If you own an older dog, have you noticed that they tremble and their back legs shake and collapse? These are symptoms of hind leg weakness, which is more prevalent in senior pets.
There are many different reasons for hing leg weakness, from arthritis to spinal conditions, and it's more likely to occur in older dogs. The sooner you look into why your dog has weakness or is collapsing, the better the chances of recovery, so a visit to a vet to find out what's causing it is imperative.
What causes hind leg weakness in dogs?
As dogs get older, it’s natural that their whole body will age and become weaker. Hind leg weakness, leading to collapse, can be caused by a number of factors. These include arthritis, hip dysplasia, degenerative conditions, muscular weakness and spinal conditions.
Spinal conditions, such as spondylosis, are common reasons for hind leg weakness, because the nerves that tell the legs to work are damaged. As a result, your dog might drag their toes and not pick up their feet properly, leading to muscle loss from lack of appropriate use of the legs, which in itself is a vicious cycle.
Hind leg weakness and collapse is usually a slowly progressive condition, where they gradually get worse over the course of many months. However, some spinal conditions, such as a slipped disc, can suddenly happen and cause a considerable amount of pain. Therefore, collapse should always be considered potentially serious.
What is arthritis in a senior dog like?
Arthritis is a common cause of hind leg weakness. Approximately one in five dogs over the age of eight has arthritis. The hips and knee joints are the most frequently affected. Arthritis can develop when a normal joint has abnormal forces on it, for example from overuse or obesity, or an abnormal joint has normal forces on it, for example an old injury or joint dysplasia.
When arthritis develops, the joint fluid, joint cartilage and underlying bone degenerates, leading to an uncomfortable joint that does not glide properly. Since the joints are uncomfortable, the leg is not exercised normally and the muscles weaken. This can cause the legs to slip out and collapse. Arthritis is painful, which can be evident due to symptoms such as panting, walking slower, reluctance to exercise and lying down more.
What is degenerative myelopathy in dogs?
Degenerative myelopathy is a condition affecting the spinal cord that results in a slow, non-painful progression of hind leg weakness and paralysis. Degenerative myelopathy tends to affect dogs over the age of eight years old. The exact cause is unknown although it is thought to be a genetic mutation. Symptoms include wobbling, stumbling, weakness (such as shaking) and collapse. These are the same symptoms as any other spinal condition, which makes it hard to diagnose.
Unfortunately, there is no effective treatment, but providing pain relief and addressing concurrent conditions, such as obesity or arthritis, will help improve the severity of the disease.
Can back leg injuries cause a dog to collapse?
Rear leg weakness can also result from an injury to the back or the spinal cord. This can be the result of a stroke or disc rupture or even a trauma impact. The back legs on your dog may become unstable and weak, if there is any damage, inflammation or bruising to the spinal cord or the back. This is because the nerves linking the spinal cord and the legs do not receive signals telling them what to do and, as a result, they lose control of the back legs.
Can diabetes in a dog lead to hind leg weakness?
A canine with diabetes may also present back leg collapse symptoms. It is more common in male dogs and more prominent in certain breeds, such as poodles, schnauzers, German shepherds and golden retrievers. Dogs who are overweight are more at risk of developing diabetes.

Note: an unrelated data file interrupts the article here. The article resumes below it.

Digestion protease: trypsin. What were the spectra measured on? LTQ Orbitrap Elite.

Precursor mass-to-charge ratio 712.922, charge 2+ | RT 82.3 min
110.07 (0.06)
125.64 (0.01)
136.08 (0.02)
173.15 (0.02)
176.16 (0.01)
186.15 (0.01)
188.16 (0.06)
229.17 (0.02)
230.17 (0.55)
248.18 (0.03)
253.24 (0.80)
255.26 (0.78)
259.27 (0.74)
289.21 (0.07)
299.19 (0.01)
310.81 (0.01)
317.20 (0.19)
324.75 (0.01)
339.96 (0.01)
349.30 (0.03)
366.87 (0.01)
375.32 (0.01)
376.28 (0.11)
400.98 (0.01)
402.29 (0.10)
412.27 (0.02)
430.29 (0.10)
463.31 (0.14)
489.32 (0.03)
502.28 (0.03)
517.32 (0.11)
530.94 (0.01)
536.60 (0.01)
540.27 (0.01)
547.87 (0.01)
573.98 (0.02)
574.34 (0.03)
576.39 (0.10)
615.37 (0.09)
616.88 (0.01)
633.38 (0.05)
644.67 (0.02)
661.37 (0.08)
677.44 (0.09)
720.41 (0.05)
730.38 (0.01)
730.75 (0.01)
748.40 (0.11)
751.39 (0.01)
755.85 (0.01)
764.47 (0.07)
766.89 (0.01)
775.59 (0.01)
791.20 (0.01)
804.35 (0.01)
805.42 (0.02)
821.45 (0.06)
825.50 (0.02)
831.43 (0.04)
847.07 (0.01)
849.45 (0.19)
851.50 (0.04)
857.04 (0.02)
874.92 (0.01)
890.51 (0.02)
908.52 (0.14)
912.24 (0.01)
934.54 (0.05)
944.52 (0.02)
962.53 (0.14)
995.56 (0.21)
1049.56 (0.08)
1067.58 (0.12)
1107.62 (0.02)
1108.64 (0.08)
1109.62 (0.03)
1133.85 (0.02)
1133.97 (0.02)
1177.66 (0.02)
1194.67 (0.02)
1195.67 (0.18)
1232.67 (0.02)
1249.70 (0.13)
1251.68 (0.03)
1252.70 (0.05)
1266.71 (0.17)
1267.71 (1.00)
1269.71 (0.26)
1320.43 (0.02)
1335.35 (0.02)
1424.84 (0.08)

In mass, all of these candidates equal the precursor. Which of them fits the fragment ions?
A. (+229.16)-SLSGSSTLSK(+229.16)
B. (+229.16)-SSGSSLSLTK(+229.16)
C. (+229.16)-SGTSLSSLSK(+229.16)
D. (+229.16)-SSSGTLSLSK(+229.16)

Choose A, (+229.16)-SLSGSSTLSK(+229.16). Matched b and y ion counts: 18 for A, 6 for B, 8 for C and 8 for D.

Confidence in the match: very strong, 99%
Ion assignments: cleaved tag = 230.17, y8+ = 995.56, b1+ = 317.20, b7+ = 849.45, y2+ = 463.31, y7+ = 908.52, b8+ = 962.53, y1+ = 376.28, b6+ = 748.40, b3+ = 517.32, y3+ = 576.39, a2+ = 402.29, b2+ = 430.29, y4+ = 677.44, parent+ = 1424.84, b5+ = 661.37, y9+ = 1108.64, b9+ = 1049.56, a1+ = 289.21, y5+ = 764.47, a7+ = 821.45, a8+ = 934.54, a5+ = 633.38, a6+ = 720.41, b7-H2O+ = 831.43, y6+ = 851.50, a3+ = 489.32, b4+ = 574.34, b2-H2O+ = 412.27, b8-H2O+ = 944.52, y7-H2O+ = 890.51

If left untreated for a long time, a condition called diabetic neuropathy can develop, which manifests as hind leg weakness. Luckily, diabetes can easily be diagnosed due to a simple blood test to measure the blood glucose level.
Can Cushing’s disease in a dog cause hind leg weakness?
This illness normally shows in dogs over the age of six. Cushing’s disease presents as an increase in thirst and frequency of urination, a pot-bellied appearance and hair loss. Likewise, muscle weakness of the dog’s legs may be a symptom of the disease that results from too much cortisol being produced in the adrenal glands. This might cause collapse, but also other symptoms associated with muscle weakness, such as unwillingness to exercise, trembling and more time lying down.
Cushing’s disease is not always simple to diagnose, as many of the symptoms are similar to other conditions. However, blood tests can lead to a diagnosis. Cushing’s disease cannot be cured and requires lifelong medication.
Are senior dog health changes treatable or manageable?
Caring for your ageing dog by offering treatment and medication to prevent any more deterioration and unnecessary pain will help manage the underlying condition. There are many techniques you can use to make your dog’s golden years more bearable. Regular, gentle walks and swimming all provide necessary aerobic exercise, which is helpful when needing to strengthen weak legs in older dogs.
Exercise improves blood flow to the brain, improves memory and muscle performance, all of which are great for improving your dog’s health. In addition, ensuring your dog has a high-quality diet with plenty of omega oils will improve joint health, mental health and naturally decrease any inflammatory processes.
When should I see a vet?
If your dog has collapsed or is showing signs of muscular weakness, such as the hind legs slipping, dragging, scuffing toes, shaking or wobbling, you should take your dog to the vet for an examination. Picking up on the cause early will help alleviate pain and improve the chances of recovery for your dog.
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